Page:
[Above (enlarge): Positive [left] (as seen with the naked eye) and enhanced negative[right] photographs of the Shroud face. Source: article]

For a site which claims it represents the "Church Militant," that is, "The Church ... engaged in ... an incessant warfare against the hostile world ... and against all the spiritual forces of darkness":

"The Church in the present dispensation is a militant Church, that is, she is called unto, and is actually engaged in, a holy warfare. This, of course, does not mean that she must spend her strength in self-destroying internecine struggles, but that she is duty bound to carry on an incessant warfare against the hostile world in every form in which it reveals itself, whether in the Church or outside of it, and against all the spiritual forces of darkness. The Church may not spend all her time in prayer and meditation, however necessary and important these may be, nor may she rest on her oars in the peaceful enjoyment of her spiritual heritage. She must be engaged with all her might in the battles of her Lord, fighting in a war that is both offensive and defensive. If the Church on earth is the militant Church, the Church in heaven is the triumphant Church. There the sword is exchanged for the palm of victory, the battle-cries are turned into songs of triumph, and the cross is replaced by the crown. The strife is over, the battle is won, and the saints reign with Christ forever and ever. In these two stages of her existence the Church reflects the humiliation and exaltation of her heavenly Lord"[2].
this is unnecessarily feeble. The evidence is overwhelming that the Turin Shroud is authentic! Therefore the Shroud's authenticity is not only "scientifically tenable" it is scientifically proven beyond reasonable doubt[3]!

The Shroud of Turin, a linen cloth bearing an uncanny, blood-stained image of what appears to be Jesus Christ, The image on the Shroud not only appears to be Jesus Christ, it is Jesus Christ!

[Right (original): "A photo negative of the Shroud of Turin." Source: article]

Leading Shroud anti- authenticist Steven D. Schafersman (quoted approvingly by Joe Nickell), has stated that either the Shroud is "a product of human artifice" or "the image is that of Jesus," and there is no "possible third hypothesis":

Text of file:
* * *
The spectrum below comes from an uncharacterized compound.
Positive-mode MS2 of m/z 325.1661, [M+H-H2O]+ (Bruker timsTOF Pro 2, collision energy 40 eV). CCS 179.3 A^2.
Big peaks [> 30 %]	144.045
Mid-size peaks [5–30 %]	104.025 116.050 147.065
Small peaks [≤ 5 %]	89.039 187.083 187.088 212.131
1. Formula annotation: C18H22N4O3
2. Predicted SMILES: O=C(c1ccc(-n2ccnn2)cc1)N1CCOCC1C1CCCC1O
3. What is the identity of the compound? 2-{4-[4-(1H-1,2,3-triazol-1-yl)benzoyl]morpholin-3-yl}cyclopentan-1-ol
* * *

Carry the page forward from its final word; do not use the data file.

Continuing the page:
"As the (red ochre) dust settles briefly over Sindondom, it becomes clear there are only two choices: Either the shroud is authentic (naturally or supernaturally produced by the body of Jesus) or it is a product of human artifice. Asks Steven Schafersman: `Is there a possible third hypothesis? No, and here's why. Both Wilson[4] and Stevenson and Habermas[5] go to great lengths to demonstrate that the man imaged on the shroud must be Jesus Christ and not someone else. After all, the man on this shroud was flogged, crucified, wore a crown of thorns, did not have his legs broken, was nailed to the cross, had his side pierced, and so on. Stevenson and Habermas even calculate the odds as 1 in 83 million that the man on the shroud is not Jesus Christ (and they consider this a very conservative estimate)[6]. I agree with them on all of this. If the shroud is authentic, the image is that of Jesus.'" (my emphasis)[7]
And the Shroud man's image is not "a product of human artifice," that is, a forgery (see my Problems of the Forgery Theory).

is held as an object of devotion by Christians worldwide. That the Shroud uniquely transcends all Christian denominational divisions (I myself am a Protestant evangelical Christian) is itself powerful evidence that the Shroud is authentic. The Holy Spirit, who bears witness to Jesus (John 15:26), bears witness with the spirits of those Christians (Rom 8:16; Heb 10:15) who are open to receive it, that the Shroud of Turin is indeed Jesus' burial shroud (Mt 27:59; Mk 15:46; Lk 23:53)!